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Land. Od's my witness,
Ant. I gave her no ill language.
Land. Thou liest, sirrah!Thou took'st me up at every word I spoke, As I had been a maukin, a flirt gillian: And thou think'st, because thou canst write and
read, Our noses must be under thee. Fred. Dare
sirrah? Ant. Let but the truth be known, sir, I beseech
you; She raves of wenches, and I know not what, sir. Land. Go to, thou know'st too well, thou wicked
Ant. As I live, sir, she's ever thus, till dinner.
(Exit ANTHONY. Now to your grief-what is't ? for I can guessLand. You may, with shame enough, Don Fre
derick, If there were shame amongst you ;-nothing thought
Fred. No more of these words,
Land. 'Tis well, sir.
Land. But, mine honour-
Fred. Come, your honour,
Your house, and you too, if you dare believe me,
Enter Don Jonn.
Land. You'll leave this roguery,
John. By this light,
[Knocking Fred. Somebody knocks See who it is; and do not mind this fellow.
Land. I beg, sir, that you'll use me with decorum.
[Exit LANDLADY. Was there ever such a piece of touchwood?
Fred. Pr’ythee, John, let her alone; she has been Well vex'd already-She'll grow stark mad, man.
John. I would fain see her mad-An old mad wo
Fred. Don't be a fool.
Fred. Prythee, be sober.
Enter LANDLADY. John. What, again ! Nay, then it is decreed, though hills were set on hills, And seas met seas, zo guard thee! I would through!
Land. Od's my witness, if you ruffle me, I'll spoil your sweet face for you. John. Oh raptures! raptures!
(Kissing her.-She runs after him. What, will
[She looks kind upon him. Land. Well, well, go, go to the door, there's a gentleman there would speak witk you.
John. Upon my life, Petruchio;-good, dear landlady,
, carry him into the dining-room, and I'll wait upon him presently.
Land. Well, Don John, the time will come that I shall be even with you. (Exit LANDLADY.
John. I must begone about this businessWon't
you go too, Frederick ? Fred. I am not requested you know-besides the Lady will want advice and consolation.
John. Yes; and I know 100, with all your modesty, That you will be ready to give it her.
Fred. For shame, John, how can you ramble so?
[Exit Don John.
Enter First CONSTANTIA.
1 Cor. What, no way to divert this certain danger? Fred. Impossible! their honours are engag'd. 1 Con. Then there must be murder, and I the cause!
Which, gen'rous sir, I shall no sooner hear of,
Fred. It is granted.
1 Con. Your friend, sir, is I find, too resolute. Too hot and fiery for the cause : as ever You did a yirtuous deed, for honour's sake, Go with him, and allay him: your fair temper, And noble disposition, like wish'd showers, May quench those eating fires, that would spoil all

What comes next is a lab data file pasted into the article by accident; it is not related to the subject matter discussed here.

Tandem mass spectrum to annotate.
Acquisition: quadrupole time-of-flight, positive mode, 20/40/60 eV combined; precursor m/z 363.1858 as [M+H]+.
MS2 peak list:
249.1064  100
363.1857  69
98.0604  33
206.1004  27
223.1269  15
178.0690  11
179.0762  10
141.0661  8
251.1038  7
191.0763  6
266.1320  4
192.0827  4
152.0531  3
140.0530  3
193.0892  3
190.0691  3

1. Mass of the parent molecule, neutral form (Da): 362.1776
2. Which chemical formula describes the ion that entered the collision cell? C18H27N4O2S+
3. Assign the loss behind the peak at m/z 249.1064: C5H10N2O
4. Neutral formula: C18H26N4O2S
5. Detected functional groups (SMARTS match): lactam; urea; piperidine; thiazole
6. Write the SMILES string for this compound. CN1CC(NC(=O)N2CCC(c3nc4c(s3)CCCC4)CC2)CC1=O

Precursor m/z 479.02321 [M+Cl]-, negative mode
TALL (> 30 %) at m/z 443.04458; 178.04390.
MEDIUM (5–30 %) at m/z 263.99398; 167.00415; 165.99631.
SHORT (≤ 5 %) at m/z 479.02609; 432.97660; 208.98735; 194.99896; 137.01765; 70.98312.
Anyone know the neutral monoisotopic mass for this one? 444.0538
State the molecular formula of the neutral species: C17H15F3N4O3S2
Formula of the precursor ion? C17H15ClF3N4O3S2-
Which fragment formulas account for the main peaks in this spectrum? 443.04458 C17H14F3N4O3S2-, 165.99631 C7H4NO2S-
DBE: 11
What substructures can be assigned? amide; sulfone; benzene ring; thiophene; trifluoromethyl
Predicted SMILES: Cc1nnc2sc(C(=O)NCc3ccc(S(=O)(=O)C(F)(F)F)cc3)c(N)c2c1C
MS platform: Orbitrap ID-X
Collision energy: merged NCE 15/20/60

else. I see in him destruction.
Fred. I will do it-And it is a wise consideration: I'll after him, lady The old gentlewoman Shall wait upon you; she is discreet and secret, And you may trust her in all points.
1. Con. You are noble.
Fred. And so I take my leave. I hope, lady, a happy issue for all this. i Con. All Heaven's care upon you,
and my prayers. [Exeunt, severally.
Enter SURGEON, and a GENTLEMAN.
no liquor down but wine, and then he has a fancy that he must be dressed always to the tune of John Dory. Gent. How to the tune of John Dory?
Surg. Why, he will have fiddlers, and make them play and sing it to him all the while. Gent. An odd fancy, indeed !
Ant. 'Tis a horse, sir. Dost thou think I shall recover with the belp of barley water only?
Gent. Fie, Antonio, you must be governed. Ant. Why, sir, he feeds me with nothing but rotten roots, and drowned chickens, stewed pericraniums and pia-maters; and when I go to bed (by Heaven 'lis true, sir) he rolls me up in lints, with labels at them, that I am just, the man i'th' almanack, my head and face is in Ăries' place.
Surg. Will it please you, to let your friends see you opened?
Ant. Will it please you, sir, to give me a brimmer? I feel my body open enough for that,
Give it me, or I'll die upon thy hand, and spoil thy custom. Surg. How, a brimmers
Ant. Why look you, sir, thus I am used still; I can get nothing that I want. In how long time canst thou cure me? Surg. In forty days.
Ant. I'll have a dog, shall lick me whole in twenty: In how long a time canst thou kill me? Surg. Presently.
Ant. Do it; that's the shorter, and there's more delight in it.
Gent. You must have patience.
Ant. Man, I must have business; this foolish fel. low hinders himself: I have a dozen rascals to hurt